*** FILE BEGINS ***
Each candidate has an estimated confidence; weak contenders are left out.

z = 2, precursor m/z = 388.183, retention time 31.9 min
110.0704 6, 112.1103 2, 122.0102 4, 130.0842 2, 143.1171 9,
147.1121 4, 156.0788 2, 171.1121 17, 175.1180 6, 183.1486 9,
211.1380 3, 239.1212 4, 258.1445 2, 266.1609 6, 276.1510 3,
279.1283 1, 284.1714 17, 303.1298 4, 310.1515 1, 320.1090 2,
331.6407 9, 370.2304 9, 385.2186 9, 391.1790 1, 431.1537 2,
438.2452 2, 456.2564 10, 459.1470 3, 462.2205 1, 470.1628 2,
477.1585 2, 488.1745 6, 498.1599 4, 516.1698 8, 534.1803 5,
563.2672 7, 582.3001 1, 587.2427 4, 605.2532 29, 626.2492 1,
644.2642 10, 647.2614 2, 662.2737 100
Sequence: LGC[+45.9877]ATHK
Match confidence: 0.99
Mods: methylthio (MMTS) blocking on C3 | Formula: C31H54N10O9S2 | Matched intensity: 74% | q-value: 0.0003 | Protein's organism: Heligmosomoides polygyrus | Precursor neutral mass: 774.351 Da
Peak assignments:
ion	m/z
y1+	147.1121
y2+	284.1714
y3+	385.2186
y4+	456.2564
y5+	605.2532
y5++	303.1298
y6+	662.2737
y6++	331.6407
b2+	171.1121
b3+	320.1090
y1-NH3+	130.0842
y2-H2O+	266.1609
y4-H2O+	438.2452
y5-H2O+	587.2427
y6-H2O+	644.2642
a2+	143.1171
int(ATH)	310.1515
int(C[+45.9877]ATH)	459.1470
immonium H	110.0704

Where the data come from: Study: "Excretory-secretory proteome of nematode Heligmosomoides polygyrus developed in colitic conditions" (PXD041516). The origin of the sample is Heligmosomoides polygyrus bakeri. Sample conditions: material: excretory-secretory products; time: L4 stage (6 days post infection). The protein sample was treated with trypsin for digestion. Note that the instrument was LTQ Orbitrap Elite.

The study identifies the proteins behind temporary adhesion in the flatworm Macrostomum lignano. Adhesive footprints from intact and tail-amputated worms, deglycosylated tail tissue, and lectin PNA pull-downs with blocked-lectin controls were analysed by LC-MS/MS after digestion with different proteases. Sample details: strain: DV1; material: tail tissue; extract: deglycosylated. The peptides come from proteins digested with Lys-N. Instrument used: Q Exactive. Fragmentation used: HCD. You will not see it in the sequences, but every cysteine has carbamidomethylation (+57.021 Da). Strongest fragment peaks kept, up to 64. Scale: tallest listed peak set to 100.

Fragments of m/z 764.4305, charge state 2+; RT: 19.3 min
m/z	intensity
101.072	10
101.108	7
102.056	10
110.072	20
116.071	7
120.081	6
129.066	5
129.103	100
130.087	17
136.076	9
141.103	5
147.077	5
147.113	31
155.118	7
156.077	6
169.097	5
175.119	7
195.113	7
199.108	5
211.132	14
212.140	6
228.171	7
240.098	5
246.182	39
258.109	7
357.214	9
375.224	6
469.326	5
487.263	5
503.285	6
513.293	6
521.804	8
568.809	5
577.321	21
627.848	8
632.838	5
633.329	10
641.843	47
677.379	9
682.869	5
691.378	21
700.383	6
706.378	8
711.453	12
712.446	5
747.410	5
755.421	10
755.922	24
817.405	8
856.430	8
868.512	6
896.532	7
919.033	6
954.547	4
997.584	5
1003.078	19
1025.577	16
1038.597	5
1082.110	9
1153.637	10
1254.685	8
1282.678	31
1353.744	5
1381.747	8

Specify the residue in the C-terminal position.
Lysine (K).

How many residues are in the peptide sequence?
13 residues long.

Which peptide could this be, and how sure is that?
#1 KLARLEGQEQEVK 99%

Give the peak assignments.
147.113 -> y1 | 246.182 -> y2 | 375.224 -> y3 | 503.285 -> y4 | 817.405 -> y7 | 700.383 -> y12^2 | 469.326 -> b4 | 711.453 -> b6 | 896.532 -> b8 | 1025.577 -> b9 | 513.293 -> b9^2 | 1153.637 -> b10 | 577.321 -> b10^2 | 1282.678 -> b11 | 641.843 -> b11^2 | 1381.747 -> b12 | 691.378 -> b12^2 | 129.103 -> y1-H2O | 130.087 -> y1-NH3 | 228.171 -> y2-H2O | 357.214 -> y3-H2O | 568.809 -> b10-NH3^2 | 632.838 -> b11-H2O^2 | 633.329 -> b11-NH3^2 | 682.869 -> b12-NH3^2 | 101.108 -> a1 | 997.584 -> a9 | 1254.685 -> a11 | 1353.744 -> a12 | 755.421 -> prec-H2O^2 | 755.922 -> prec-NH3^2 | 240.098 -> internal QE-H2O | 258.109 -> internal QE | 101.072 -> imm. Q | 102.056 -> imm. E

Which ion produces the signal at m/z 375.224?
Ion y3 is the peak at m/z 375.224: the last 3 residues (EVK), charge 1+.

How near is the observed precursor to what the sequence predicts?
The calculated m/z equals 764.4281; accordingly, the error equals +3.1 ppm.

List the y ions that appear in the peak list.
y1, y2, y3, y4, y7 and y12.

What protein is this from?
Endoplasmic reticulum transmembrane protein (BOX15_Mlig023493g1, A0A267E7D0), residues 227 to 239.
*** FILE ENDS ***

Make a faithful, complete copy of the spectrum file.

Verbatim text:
Each candidate has an estimated confidence; weak contenders are left out.

z = 2, precursor m/z = 388.183, retention time 31.9 min
110.0704 6, 112.1103 2, 122.0102 4, 130.0842 2, 143.1171 9,
147.1121 4, 156.0788 2, 171.1121 17, 175.1180 6, 183.1486 9,
211.1380 3, 239.1212 4, 258.1445 2, 266.1609 6, 276.1510 3,
279.1283 1, 284.1714 17, 303.1298 4, 310.1515 1, 320.1090 2,
331.6407 9, 370.2304 9, 385.2186 9, 391.1790 1, 431.1537 2,
438.2452 2, 456.2564 10, 459.1470 3, 462.2205 1, 470.1628 2,
477.1585 2, 488.1745 6, 498.1599 4, 516.1698 8, 534.1803 5,
563.2672 7, 582.3001 1, 587.2427 4, 605.2532 29, 626.2492 1,
644.2642 10, 647.2614 2, 662.2737 100
Sequence: LGC[+45.9877]ATHK
Match confidence: 0.99
Mods: methylthio (MMTS) blocking on C3 | Formula: C31H54N10O9S2 | Matched intensity: 74% | q-value: 0.0003 | Protein's organism: Heligmosomoides polygyrus | Precursor neutral mass: 774.351 Da
Peak assignments:
ion	m/z
y1+	147.1121
y2+	284.1714
y3+	385.2186
y4+	456.2564
y5+	605.2532
y5++	303.1298
y6+	662.2737
y6++	331.6407
b2+	171.1121
b3+	320.1090
y1-NH3+	130.0842
y2-H2O+	266.1609
y4-H2O+	438.2452
y5-H2O+	587.2427
y6-H2O+	644.2642
a2+	143.1171
int(ATH)	310.1515
int(C[+45.9877]ATH)	459.1470
immonium H	110.0704

Where the data come from: Study: "Excretory-secretory proteome of nematode Heligmosomoides polygyrus developed in colitic conditions" (PXD041516). The origin of the sample is Heligmosomoides polygyrus bakeri. Sample conditions: material: excretory-secretory products; time: L4 stage (6 days post infection). The protein sample was treated with trypsin for digestion. Note that the instrument was LTQ Orbitrap Elite.

The study identifies the proteins behind temporary adhesion in the flatworm Macrostomum lignano. Adhesive footprints from intact and tail-amputated worms, deglycosylated tail tissue, and lectin PNA pull-downs with blocked-lectin controls were analysed by LC-MS/MS after digestion with different proteases. Sample details: strain: DV1; material: tail tissue; extract: deglycosylated. The peptides come from proteins digested with Lys-N. Instrument used: Q Exactive. Fragmentation used: HCD. You will not see it in the sequences, but every cysteine has carbamidomethylation (+57.021 Da). Strongest fragment peaks kept, up to 64. Scale: tallest listed peak set to 100.

Fragments of m/z 764.4305, charge state 2+; RT: 19.3 min
m/z	intensity
101.072	10
101.108	7
102.056	10
110.072	20
116.071	7
120.081	6
129.066	5
129.103	100
130.087	17
136.076	9
141.103	5
147.077	5
147.113	31
155.118	7
156.077	6
169.097	5
175.119	7
195.113	7
199.108	5
211.132	14
212.140	6
228.171	7
240.098	5
246.182	39
258.109	7
357.214	9
375.224	6
469.326	5
487.263	5
503.285	6
513.293	6
521.804	8
568.809	5
577.321	21
627.848	8
632.838	5
633.329	10
641.843	47
677.379	9
682.869	5
691.378	21
700.383	6
706.378	8
711.453	12
712.446	5
747.410	5
755.421	10
755.922	24
817.405	8
856.430	8
868.512	6
896.532	7
919.033	6
954.547	4
997.584	5
1003.078	19
1025.577	16
1038.597	5
1082.110	9
1153.637	10
1254.685	8
1282.678	31
1353.744	5
1381.747	8

Specify the residue in the C-terminal position.
Lysine (K).

How many residues are in the peptide sequence?
13 residues long.

Which peptide could this be, and how sure is that?
#1 KLARLEGQEQEVK 99%

Give the peak assignments.
147.113 -> y1 | 246.182 -> y2 | 375.224 -> y3 | 503.285 -> y4 | 817.405 -> y7 | 700.383 -> y12^2 | 469.326 -> b4 | 711.453 -> b6 | 896.532 -> b8 | 1025.577 -> b9 | 513.293 -> b9^2 | 1153.637 -> b10 | 577.321 -> b10^2 | 1282.678 -> b11 | 641.843 -> b11^2 | 1381.747 -> b12 | 691.378 -> b12^2 | 129.103 -> y1-H2O | 130.087 -> y1-NH3 | 228.171 -> y2-H2O | 357.214 -> y3-H2O | 568.809 -> b10-NH3^2 | 632.838 -> b11-H2O^2 | 633.329 -> b11-NH3^2 | 682.869 -> b12-NH3^2 | 101.108 -> a1 | 997.584 -> a9 | 1254.685 -> a11 | 1353.744 -> a12 | 755.421 -> prec-H2O^2 | 755.922 -> prec-NH3^2 | 240.098 -> internal QE-H2O | 258.109 -> internal QE | 101.072 -> imm. Q | 102.056 -> imm. E

Which ion produces the signal at m/z 375.224?
Ion y3 is the peak at m/z 375.224: the last 3 residues (EVK), charge 1+.

How near is the observed precursor to what the sequence predicts?
The calculated m/z equals 764.4281; accordingly, the error equals +3.1 ppm.

List the y ions that appear in the peak list.
y1, y2, y3, y4, y7 and y12.

What protein is this from?
Endoplasmic reticulum transmembrane protein (BOX15_Mlig023493g1, A0A267E7D0), residues 227 to 239.